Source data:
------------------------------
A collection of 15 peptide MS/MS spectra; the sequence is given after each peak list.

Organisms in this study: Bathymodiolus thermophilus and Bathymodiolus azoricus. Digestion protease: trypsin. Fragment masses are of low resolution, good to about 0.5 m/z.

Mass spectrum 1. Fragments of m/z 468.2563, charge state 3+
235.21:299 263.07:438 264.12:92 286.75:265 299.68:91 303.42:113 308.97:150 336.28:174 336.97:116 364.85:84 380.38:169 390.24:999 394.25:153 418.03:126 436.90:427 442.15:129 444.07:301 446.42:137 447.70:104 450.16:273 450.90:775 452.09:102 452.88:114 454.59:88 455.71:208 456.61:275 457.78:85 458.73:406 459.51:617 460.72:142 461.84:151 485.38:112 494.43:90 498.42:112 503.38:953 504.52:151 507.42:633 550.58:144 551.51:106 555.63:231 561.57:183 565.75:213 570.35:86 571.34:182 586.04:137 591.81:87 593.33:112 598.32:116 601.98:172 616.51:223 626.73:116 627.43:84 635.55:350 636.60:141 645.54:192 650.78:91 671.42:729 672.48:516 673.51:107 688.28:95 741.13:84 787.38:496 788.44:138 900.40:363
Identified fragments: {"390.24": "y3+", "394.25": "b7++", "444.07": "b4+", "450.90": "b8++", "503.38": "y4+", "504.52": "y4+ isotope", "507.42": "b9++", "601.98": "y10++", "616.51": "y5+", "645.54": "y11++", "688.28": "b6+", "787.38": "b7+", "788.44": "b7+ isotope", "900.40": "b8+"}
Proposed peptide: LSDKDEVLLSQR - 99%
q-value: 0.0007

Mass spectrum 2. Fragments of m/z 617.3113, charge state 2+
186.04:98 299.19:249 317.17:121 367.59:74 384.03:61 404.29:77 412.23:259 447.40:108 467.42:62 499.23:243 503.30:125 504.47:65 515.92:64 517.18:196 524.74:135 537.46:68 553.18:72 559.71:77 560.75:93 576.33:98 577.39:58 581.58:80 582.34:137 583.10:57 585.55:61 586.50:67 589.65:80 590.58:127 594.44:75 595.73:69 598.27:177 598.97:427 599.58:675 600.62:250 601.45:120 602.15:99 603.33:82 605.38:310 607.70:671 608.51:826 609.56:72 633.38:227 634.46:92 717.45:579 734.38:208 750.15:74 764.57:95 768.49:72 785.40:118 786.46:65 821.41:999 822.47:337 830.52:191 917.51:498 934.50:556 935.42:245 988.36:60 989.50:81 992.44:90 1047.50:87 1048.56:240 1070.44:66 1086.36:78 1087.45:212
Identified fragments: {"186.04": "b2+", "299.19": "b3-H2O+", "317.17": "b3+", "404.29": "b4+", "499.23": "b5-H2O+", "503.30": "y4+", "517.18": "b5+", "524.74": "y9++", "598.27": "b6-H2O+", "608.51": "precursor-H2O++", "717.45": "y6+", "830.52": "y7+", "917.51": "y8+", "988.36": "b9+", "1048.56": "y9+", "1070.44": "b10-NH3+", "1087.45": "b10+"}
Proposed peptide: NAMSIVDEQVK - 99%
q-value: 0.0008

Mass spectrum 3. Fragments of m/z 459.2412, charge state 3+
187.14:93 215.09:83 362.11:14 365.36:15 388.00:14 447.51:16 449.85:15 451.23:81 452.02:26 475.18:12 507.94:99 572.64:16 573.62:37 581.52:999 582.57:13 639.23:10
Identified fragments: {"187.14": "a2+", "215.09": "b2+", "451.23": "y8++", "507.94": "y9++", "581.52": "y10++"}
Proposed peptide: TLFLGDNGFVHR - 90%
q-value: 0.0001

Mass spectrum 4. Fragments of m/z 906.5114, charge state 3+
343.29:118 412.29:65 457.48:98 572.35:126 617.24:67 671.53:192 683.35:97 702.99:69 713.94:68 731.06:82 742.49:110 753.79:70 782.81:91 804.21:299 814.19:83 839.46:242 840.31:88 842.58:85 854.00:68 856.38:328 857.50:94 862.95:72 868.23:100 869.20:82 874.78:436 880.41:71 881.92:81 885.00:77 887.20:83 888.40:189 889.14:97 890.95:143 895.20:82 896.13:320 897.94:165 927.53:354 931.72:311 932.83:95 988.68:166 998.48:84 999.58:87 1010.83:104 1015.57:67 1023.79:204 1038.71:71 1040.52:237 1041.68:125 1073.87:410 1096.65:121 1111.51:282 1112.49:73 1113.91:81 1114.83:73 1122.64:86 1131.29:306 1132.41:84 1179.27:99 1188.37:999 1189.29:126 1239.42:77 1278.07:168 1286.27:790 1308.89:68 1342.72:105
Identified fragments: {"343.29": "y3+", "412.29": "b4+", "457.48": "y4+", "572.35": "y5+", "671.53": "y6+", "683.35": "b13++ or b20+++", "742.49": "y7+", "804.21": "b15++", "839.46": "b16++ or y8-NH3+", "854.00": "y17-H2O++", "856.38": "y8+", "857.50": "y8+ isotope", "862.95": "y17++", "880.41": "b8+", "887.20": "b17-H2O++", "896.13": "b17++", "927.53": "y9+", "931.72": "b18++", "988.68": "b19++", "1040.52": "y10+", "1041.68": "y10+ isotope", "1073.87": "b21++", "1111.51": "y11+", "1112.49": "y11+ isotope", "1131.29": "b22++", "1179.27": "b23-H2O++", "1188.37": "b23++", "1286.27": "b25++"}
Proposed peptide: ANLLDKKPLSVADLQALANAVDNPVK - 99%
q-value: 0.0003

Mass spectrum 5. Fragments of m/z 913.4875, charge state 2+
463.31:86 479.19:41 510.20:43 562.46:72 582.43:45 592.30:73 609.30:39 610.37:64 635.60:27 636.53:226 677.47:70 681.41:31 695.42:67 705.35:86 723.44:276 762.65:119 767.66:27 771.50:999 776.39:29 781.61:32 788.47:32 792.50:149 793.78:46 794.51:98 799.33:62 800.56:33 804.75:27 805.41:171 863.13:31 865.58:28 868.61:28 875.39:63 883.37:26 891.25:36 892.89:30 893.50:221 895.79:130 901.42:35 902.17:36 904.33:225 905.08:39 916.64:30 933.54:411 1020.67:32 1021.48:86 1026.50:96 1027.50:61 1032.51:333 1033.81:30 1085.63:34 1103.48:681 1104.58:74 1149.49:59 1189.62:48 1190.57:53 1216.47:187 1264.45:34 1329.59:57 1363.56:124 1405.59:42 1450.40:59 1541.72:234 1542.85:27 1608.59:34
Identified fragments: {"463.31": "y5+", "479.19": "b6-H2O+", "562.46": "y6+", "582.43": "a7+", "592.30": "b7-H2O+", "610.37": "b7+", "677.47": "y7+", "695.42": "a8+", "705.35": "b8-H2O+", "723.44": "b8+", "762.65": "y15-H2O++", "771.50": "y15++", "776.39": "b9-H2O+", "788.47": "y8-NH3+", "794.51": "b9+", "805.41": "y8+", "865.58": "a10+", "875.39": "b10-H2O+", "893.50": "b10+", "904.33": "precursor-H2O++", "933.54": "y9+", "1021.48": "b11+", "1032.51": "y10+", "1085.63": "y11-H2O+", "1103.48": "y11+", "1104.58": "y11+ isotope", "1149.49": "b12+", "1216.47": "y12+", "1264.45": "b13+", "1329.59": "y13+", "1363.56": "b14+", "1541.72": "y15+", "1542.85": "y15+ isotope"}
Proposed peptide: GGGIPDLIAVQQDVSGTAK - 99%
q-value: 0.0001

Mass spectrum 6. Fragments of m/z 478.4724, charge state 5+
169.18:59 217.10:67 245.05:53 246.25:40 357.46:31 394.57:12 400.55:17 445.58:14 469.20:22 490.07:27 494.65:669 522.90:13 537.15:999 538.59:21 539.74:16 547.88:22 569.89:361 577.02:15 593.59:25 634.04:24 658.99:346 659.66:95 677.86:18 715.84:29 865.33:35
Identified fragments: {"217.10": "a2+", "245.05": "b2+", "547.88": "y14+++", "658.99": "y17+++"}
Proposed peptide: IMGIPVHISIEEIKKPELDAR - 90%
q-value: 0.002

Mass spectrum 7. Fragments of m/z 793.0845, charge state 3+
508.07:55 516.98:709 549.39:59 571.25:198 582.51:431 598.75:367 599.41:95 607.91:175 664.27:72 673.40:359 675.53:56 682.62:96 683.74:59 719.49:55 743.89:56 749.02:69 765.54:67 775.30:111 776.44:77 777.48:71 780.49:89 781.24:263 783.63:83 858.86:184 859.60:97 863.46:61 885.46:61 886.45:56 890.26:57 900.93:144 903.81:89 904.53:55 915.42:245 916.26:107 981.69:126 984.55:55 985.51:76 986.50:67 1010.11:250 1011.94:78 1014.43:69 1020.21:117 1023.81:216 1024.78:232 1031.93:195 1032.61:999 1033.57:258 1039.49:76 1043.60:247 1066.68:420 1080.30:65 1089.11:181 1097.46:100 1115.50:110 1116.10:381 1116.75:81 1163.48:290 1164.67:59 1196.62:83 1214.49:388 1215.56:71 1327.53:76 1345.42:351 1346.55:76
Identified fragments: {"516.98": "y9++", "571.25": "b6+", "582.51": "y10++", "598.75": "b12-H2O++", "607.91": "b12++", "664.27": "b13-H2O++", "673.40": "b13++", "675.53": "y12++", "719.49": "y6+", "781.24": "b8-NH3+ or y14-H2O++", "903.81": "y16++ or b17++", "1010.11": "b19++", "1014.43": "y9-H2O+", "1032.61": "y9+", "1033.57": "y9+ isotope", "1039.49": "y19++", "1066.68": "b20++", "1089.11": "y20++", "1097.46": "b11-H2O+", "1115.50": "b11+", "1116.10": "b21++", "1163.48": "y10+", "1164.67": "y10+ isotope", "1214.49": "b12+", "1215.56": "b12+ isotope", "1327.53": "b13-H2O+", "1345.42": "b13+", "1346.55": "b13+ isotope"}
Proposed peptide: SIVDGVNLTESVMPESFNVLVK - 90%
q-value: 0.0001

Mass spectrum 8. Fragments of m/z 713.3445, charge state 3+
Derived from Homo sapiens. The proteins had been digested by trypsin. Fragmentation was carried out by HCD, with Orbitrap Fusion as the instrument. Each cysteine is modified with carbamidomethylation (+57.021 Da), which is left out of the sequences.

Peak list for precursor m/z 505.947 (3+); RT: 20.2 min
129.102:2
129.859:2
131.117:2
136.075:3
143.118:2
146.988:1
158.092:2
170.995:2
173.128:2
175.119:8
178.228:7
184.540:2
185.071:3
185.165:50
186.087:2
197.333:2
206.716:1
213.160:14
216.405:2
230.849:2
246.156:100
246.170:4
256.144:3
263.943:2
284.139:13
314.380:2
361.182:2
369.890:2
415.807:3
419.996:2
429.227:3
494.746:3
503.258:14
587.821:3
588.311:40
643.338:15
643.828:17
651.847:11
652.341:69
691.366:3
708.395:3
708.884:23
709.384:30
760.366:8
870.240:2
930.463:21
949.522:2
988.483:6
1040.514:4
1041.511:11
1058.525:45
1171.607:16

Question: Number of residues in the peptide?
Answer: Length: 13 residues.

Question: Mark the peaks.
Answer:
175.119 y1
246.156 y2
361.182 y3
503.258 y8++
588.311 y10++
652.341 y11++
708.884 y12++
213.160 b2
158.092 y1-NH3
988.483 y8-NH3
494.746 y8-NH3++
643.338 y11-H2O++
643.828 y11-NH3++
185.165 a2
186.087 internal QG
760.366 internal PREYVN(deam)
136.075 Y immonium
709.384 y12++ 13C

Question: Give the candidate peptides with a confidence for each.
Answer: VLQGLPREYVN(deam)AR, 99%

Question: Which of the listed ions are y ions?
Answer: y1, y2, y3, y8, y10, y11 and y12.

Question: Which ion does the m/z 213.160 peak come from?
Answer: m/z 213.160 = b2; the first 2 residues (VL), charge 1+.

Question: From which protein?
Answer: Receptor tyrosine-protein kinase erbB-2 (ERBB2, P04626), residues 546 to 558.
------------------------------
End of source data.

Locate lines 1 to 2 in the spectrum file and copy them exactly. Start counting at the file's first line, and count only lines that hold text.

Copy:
A collection of 15 peptide MS/MS spectra; the sequence is given after each peak list.

Organisms in this study: Bathymodiolus thermophilus and Bathymodiolus azoricus. Digestion protease: trypsin. Fragment masses are of low resolution, good to about 0.5 m/z.